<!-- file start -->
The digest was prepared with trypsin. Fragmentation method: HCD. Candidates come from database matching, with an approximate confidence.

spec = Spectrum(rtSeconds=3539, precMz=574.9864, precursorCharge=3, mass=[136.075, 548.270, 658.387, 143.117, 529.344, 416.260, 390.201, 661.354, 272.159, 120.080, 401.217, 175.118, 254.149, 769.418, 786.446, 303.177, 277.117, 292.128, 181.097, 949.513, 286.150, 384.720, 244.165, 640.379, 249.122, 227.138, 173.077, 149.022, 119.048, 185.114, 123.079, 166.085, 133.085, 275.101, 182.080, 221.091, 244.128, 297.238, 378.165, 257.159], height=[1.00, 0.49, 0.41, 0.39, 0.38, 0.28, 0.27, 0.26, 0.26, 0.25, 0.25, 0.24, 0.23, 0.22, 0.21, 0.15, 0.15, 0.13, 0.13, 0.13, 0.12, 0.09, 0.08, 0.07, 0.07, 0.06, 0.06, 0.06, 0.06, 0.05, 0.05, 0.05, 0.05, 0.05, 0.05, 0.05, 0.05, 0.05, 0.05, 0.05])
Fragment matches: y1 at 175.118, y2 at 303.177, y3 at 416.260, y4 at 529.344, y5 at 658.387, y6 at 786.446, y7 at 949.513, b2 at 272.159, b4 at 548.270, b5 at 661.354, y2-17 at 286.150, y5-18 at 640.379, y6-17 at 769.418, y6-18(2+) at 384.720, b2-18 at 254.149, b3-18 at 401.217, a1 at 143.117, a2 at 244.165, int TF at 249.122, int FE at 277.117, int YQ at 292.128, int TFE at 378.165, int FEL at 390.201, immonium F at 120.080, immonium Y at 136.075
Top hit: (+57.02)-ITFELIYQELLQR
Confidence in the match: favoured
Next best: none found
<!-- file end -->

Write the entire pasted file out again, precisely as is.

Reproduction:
The digest was prepared with trypsin. Fragmentation method: HCD. Candidates come from database matching, with an approximate confidence.

spec = Spectrum(rtSeconds=3539, precMz=574.9864, precursorCharge=3, mass=[136.075, 548.270, 658.387, 143.117, 529.344, 416.260, 390.201, 661.354, 272.159, 120.080, 401.217, 175.118, 254.149, 769.418, 786.446, 303.177, 277.117, 292.128, 181.097, 949.513, 286.150, 384.720, 244.165, 640.379, 249.122, 227.138, 173.077, 149.022, 119.048, 185.114, 123.079, 166.085, 133.085, 275.101, 182.080, 221.091, 244.128, 297.238, 378.165, 257.159], height=[1.00, 0.49, 0.41, 0.39, 0.38, 0.28, 0.27, 0.26, 0.26, 0.25, 0.25, 0.24, 0.23, 0.22, 0.21, 0.15, 0.15, 0.13, 0.13, 0.13, 0.12, 0.09, 0.08, 0.07, 0.07, 0.06, 0.06, 0.06, 0.06, 0.05, 0.05, 0.05, 0.05, 0.05, 0.05, 0.05, 0.05, 0.05, 0.05, 0.05])
Fragment matches: y1 at 175.118, y2 at 303.177, y3 at 416.260, y4 at 529.344, y5 at 658.387, y6 at 786.446, y7 at 949.513, b2 at 272.159, b4 at 548.270, b5 at 661.354, y2-17 at 286.150, y5-18 at 640.379, y6-17 at 769.418, y6-18(2+) at 384.720, b2-18 at 254.149, b3-18 at 401.217, a1 at 143.117, a2 at 244.165, int TF at 249.122, int FE at 277.117, int YQ at 292.128, int TFE at 378.165, int FEL at 390.201, immonium F at 120.080, immonium Y at 136.075
Top hit: (+57.02)-ITFELIYQELLQR
Confidence in the match: favoured
Next best: none found